Last year at WWDC, a new, modern Apple File System (APFS) was announced which Apple described as “optimized for Flash/SSD storage, and engineered with encryption as a primary feature”. While an early version of APFS was included in macOS Sierra as a beta for developers, it couldn’t be used as a boot drive. But now, all devices that are upgraded to iOS 10.3 will automatically have their HFS+ file systems converted to APFS.
As pointed out by ArsTechnica, the beta release notes for iOS 10.3 say that this conversion preserves existing data on the device. However, as with any software update, it is recommended that users create a backup of their iOS devices before updating.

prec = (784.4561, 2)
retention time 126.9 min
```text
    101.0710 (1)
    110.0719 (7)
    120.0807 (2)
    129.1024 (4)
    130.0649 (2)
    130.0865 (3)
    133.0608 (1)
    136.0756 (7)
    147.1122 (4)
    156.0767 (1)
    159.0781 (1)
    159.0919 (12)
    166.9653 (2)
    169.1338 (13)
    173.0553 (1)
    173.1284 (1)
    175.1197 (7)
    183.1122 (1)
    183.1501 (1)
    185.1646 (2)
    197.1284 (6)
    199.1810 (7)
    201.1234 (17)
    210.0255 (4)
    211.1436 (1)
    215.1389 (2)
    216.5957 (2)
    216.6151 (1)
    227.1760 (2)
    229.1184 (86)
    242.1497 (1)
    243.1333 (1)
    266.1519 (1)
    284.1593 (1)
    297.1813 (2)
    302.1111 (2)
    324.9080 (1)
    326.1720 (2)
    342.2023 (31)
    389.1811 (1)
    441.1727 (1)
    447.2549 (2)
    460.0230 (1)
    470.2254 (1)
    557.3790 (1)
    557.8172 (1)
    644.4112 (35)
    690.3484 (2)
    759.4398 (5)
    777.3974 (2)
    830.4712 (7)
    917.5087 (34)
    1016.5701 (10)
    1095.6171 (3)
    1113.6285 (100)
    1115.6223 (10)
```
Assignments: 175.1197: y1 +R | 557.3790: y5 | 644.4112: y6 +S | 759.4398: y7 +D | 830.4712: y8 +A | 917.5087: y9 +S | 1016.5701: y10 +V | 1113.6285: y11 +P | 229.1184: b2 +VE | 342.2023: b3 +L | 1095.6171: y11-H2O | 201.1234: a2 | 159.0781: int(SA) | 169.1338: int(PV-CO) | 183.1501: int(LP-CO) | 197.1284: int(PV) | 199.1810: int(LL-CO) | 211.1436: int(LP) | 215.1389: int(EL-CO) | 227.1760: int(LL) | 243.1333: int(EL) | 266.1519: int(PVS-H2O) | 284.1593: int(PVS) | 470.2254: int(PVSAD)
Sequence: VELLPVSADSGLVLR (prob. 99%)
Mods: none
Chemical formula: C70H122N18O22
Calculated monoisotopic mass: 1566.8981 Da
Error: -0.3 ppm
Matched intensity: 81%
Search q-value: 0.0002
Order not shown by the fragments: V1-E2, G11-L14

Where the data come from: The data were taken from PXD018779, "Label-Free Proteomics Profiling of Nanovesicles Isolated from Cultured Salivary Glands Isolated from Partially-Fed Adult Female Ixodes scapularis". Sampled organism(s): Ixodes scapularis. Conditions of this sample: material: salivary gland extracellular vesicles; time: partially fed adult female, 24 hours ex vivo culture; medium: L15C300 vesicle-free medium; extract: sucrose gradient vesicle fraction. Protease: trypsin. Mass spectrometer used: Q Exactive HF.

“It’s an approach that makes sense; there are way more iDevices than Macs out there, which would increase the number of affected users if anything goes wrong. But iOS doesn’t give users direct control of the file system or of their devices’ partition maps, so it’s a reasonably safe, controlled environment. Macs can have a wider variety of partition and file system setups, increasing the likelihood that some edge case will throw things off”.
Apple would ultimately perform an in-place file system conversion for all its currently supported devices, including all Macs, iPhones, iPads, iPods, Apple TVs, and Apple Watches. However, iOS 10.3 will sure provide some early information on how reliable that conversion will be.